Robert (on hiatus)’s review published on Letterboxd:
Lots to talk about here, but let's just put it simply and concisely: Love Exposure is a very off-beat commentary on the patriarchal status, the sway of religion on the individual, and the sexual undercurrents that encompass said elements. It isn't so much about what the film is saying, as it is in how it says it. Sono's vision is transformative -- he fills his film with very thumping delight -- and there's a clear-cut effervescence and panache his movie carries about. Cinematically, too: Sono has a specific way of portraying the proceedings, and it's a rapturous venture into a twisted, but gnarly pathway of his vision. Absurdism prevails, but the issue lies between the shift to normality and then the recedence to abnormality. The transition to the third hour is rather skewed and the teeter between the chapter that predates it denotes a stilted tonal shift. This is some craft, and while the length makes its foundation sputter on the way out, credit's got to be given; Sono's imagery and knack for daring set pieces being the sheer sample of an unadulterated creative oversight.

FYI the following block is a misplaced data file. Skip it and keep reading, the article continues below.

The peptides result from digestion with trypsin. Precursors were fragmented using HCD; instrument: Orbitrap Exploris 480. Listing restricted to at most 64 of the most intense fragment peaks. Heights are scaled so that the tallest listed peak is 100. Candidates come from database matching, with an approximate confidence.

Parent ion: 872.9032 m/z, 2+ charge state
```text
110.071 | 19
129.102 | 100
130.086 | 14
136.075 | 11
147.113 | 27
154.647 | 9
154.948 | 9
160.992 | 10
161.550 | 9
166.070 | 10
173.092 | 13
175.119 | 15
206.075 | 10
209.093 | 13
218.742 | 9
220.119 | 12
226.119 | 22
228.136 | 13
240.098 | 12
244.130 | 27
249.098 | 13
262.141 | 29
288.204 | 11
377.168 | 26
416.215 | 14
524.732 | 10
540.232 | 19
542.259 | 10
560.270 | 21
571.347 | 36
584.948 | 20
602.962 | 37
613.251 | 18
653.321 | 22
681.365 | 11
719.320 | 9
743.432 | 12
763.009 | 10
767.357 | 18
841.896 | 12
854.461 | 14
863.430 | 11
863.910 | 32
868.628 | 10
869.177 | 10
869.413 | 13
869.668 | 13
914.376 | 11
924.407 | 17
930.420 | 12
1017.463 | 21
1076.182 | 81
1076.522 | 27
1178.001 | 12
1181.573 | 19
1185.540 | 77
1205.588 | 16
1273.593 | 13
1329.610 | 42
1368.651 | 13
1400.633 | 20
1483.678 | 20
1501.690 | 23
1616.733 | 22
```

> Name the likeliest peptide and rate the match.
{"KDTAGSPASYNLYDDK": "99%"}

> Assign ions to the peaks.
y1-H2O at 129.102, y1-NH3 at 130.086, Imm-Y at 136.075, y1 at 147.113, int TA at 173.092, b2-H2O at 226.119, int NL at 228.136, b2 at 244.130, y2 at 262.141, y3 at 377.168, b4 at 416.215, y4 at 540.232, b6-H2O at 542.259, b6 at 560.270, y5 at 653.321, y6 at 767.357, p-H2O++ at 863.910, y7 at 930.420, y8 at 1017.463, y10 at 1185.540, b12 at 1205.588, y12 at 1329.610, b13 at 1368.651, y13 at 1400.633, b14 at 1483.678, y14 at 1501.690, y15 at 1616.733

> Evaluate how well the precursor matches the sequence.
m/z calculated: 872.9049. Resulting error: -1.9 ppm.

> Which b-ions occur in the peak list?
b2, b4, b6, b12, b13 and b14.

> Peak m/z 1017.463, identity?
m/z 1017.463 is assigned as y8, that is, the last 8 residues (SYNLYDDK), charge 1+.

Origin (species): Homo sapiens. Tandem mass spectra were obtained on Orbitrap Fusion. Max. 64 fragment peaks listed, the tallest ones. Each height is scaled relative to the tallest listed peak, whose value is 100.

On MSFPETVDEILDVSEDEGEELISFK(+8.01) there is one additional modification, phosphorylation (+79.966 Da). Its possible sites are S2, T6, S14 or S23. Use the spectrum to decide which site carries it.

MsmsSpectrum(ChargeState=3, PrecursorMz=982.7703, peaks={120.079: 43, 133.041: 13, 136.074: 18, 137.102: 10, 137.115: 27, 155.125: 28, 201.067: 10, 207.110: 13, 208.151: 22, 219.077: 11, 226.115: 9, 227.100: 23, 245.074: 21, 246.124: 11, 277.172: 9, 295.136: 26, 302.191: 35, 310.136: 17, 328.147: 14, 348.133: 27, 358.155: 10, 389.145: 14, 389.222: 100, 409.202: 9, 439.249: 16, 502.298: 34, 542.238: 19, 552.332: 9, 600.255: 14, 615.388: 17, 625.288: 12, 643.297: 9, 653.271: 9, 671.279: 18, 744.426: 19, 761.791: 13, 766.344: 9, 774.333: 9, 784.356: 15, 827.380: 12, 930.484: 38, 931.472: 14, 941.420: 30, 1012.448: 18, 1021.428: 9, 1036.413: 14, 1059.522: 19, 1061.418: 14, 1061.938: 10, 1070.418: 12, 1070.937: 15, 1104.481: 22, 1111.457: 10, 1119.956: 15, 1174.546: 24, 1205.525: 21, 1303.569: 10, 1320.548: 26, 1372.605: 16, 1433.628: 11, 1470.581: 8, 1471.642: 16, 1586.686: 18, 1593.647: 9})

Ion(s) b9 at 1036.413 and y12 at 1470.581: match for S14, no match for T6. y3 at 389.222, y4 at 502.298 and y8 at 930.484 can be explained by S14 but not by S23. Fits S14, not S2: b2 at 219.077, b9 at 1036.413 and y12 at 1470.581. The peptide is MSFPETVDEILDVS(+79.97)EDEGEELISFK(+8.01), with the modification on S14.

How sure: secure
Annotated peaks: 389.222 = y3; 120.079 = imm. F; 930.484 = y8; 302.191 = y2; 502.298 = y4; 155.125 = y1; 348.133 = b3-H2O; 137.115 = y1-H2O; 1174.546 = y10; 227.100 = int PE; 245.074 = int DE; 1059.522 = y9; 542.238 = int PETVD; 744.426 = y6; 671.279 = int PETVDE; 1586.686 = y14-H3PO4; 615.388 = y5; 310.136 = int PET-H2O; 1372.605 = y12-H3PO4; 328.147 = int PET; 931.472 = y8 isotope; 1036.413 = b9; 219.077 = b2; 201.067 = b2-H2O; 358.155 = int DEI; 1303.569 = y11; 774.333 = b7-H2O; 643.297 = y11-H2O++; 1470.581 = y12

Part of my film stills list.